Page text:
Debates on Representation and Democracy in early-Independent Jordan
Lecture by Tariq Tell (Americain University of Beirut)
The online seminar is free and open to the public upon registration. For registration, please send an email to HISDEMAB@gmail.com
The first decade of King Hussein’s (1935-1999) long reign (1952-1999) has long been seen as a time of instability and upheaval, when the Hashemite regime tottered and even Jordan’s survival as an independent state was in the balance. Yet the era is also remembered by left leaning Jordanians as a time of democratic hope and radical possibility, when the foundations of a national developmental state were laid, and a motley coalition of Communists, Pan-Arabists and Free Officers coalesced into a mass based ‘Jordanian National Movement’ (JNM). Radicalized by the social dislocation that followed the Palestinian Nakba and the toll of Israel’s ‘Border Wars,’ the JNM gained control of a radical nationalist street that cajoled the youthful King into abandoning plans to join the Baghdad Pact. Inspired by Nasser’s example, the military wing of the movement then enforced the ‘nationalization’ of the Arab Legion and the expulsion of the British officers who were in operational control of the Jordan’s defense. By foisting freely contested elections on Hussein in 1956, the JNM and the mass movement it orchestrated brought to power the left leaning, if also short lived government of Sulayman al-Nabulsi (October 1956-April 1957). To date the only Jordanian cabinet imposed by parliament rather than the Palace, the Nabulsi government abrogated the Anglo-Jordanian Treaty and brought to an end a colonial relationship with Great Britain that stretched back to the foundation of modern Jordan in 1921.
This talk will re-examine the social origins of JNM, taking leave of accounts that trace its rise to the entry of embittered, activist Palestinians into Jordanian politics after the unification of Trans-Jordan with the ‘West Bank’ in the wake of the 1948 Arab-Israeli War. It goes on to propose a different ‘historicity’ of the JNM through engagement with the social history of Jordan as well as the writings of a Jordanian nationalist writer, the late Nahidh Hattar. On this view, the genealogy of the JNM stretches back to the five Jordanian National Congresses that defined Jordan’s national political field in the first decade of Mandatory rule. And despite well-known differences over Jordan’s entry into the Baghdad Pact, it is possible to chart important continuities between significant factions of the JNM and the reformist governments of Hazza‘ al-Majali and Wasfi al-Tall that brought to an end the bitter repression imposed by Hussein with US support after martial law was imposed and the JNM quashed in 1957-1958.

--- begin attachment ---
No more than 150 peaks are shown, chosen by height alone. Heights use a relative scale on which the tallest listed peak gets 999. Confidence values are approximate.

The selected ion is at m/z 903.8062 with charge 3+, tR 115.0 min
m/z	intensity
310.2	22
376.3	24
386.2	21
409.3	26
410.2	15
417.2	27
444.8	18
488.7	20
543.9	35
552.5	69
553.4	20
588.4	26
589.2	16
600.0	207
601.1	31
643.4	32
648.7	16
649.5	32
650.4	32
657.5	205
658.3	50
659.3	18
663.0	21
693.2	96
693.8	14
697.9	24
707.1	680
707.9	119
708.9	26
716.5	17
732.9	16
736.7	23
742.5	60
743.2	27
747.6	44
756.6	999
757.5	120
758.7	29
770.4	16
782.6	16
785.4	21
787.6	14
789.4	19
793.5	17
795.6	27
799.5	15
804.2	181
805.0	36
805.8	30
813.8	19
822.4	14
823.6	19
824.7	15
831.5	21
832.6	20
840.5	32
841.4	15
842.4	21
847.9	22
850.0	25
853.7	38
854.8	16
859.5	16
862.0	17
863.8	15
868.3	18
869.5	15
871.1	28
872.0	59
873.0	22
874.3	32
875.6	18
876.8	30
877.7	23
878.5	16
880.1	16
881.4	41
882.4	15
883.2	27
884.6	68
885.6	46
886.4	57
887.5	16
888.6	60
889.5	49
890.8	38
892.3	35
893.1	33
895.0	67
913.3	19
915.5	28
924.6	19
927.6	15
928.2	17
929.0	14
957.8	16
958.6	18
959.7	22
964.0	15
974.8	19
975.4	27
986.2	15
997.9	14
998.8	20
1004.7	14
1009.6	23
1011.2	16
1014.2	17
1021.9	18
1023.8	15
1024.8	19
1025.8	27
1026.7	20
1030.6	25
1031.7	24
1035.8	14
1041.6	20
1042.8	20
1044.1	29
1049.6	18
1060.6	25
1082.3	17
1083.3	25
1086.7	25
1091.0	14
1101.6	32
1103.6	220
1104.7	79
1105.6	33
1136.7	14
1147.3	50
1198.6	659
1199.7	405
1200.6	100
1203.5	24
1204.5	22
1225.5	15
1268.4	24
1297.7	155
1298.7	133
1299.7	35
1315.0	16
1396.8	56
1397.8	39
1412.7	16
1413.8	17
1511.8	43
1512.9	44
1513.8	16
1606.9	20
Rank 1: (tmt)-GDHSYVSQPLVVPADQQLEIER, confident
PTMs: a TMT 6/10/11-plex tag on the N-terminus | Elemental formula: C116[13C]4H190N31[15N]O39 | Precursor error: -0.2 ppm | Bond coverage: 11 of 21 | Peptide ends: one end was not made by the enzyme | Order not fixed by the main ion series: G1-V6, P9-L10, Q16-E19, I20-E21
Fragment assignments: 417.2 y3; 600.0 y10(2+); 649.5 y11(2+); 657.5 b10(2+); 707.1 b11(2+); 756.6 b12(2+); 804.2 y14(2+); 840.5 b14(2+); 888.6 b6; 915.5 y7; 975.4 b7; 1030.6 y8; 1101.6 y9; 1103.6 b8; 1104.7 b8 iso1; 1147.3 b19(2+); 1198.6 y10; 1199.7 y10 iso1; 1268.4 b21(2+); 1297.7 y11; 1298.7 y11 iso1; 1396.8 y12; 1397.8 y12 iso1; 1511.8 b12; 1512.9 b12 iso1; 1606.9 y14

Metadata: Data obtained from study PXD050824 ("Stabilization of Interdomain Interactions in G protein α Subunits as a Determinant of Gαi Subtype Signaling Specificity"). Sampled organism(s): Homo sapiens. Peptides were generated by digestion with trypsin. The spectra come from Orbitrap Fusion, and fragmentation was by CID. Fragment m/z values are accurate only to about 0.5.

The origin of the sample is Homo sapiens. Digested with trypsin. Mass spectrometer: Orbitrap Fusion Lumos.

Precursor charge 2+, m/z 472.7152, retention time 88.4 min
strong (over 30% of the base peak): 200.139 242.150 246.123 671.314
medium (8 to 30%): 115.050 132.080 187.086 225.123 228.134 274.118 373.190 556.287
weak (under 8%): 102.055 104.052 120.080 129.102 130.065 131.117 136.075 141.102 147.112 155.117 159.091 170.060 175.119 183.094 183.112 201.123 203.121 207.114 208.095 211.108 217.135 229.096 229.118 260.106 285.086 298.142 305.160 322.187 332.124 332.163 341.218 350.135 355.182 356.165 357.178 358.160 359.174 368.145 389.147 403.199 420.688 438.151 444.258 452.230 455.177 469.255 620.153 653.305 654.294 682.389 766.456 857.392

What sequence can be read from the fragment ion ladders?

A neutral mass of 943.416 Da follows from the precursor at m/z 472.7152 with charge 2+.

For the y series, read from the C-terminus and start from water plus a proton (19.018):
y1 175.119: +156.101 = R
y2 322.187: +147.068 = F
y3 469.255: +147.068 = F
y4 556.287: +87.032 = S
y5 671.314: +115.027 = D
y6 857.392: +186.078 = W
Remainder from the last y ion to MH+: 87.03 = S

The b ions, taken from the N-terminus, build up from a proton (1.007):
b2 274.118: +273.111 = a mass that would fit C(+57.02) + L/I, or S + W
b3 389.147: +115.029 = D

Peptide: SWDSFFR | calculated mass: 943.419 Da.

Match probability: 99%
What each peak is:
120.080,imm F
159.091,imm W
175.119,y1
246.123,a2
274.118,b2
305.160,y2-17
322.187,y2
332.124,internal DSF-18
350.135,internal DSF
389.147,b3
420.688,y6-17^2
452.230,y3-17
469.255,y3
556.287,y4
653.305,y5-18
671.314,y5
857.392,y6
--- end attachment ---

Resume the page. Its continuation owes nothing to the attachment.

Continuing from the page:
Tariq Tell is an Assistant Professor in the Department of Political Science and Public Administration of the American University of Beirut, where his teaching focuses on Political Development and Social Change as well as on the Historical Political Economy of the Global South. He has degrees from St. Antony’s College (Oxford University), the Institute of Development Studies (University of Sussex) and the London School of Economics and Political Science. He has previously taught Development Studies at the American University in Cairo and the University of Manchester (UK). He has also held research posts at the International Institute for Strategic Studies in London, and in Amman at the Centre d’Etudes et de Recherche sur le Moyen Orient Contemporain (CERMOC) and the Royal Scientific Society.
Tell has co-edited (with E. Rogan) Village, Steppe and State: The Social Origins of Modern Jordan (I.B. Tauris, 1994) and edited The Resilience of Hashemite Rule: Politics and the State in Jordan before 1967 (Cahier du Cermoc, 2001). His book, The Social Origins of Middle Eastern Monarchy: The Moral Economy of Hashemite Rule in Jordan was published by Palgrave in 2013. He is currently working on a Historical Dictionary of Jordan. His research interests also include the political economy of Arab monarchies, the history and politics of the military in Jordan, the historical political ecology of the Bedouin in the Fertile Crescent and the historical relationship between food sovereignty, empire and moral economy in the modern Middle East.
Tell has been active on the Jordanian left since 1978. He was a member of the Jordanian Union of Democratic Youth (Ittihad al-Shabab al-Dimuqrati al-Urduni) and was elected to its governing council in 1991. He was a founding director of al-Mithaq Newspaper from 1996-1998 and served as the spokesman of the Progressive Jordanian Tendency (al-Tayar al-Taqaddumi al-Urduni) in the autumn and winter of 2011. He became a member of the central committee of the Communist Union (Ittihad al-Shuyu‘iyyun) in Amman in 2015.
This event is part of the lecture series:
Lecture series in the academic year 2020/21
The Historicity of Democracy Seminar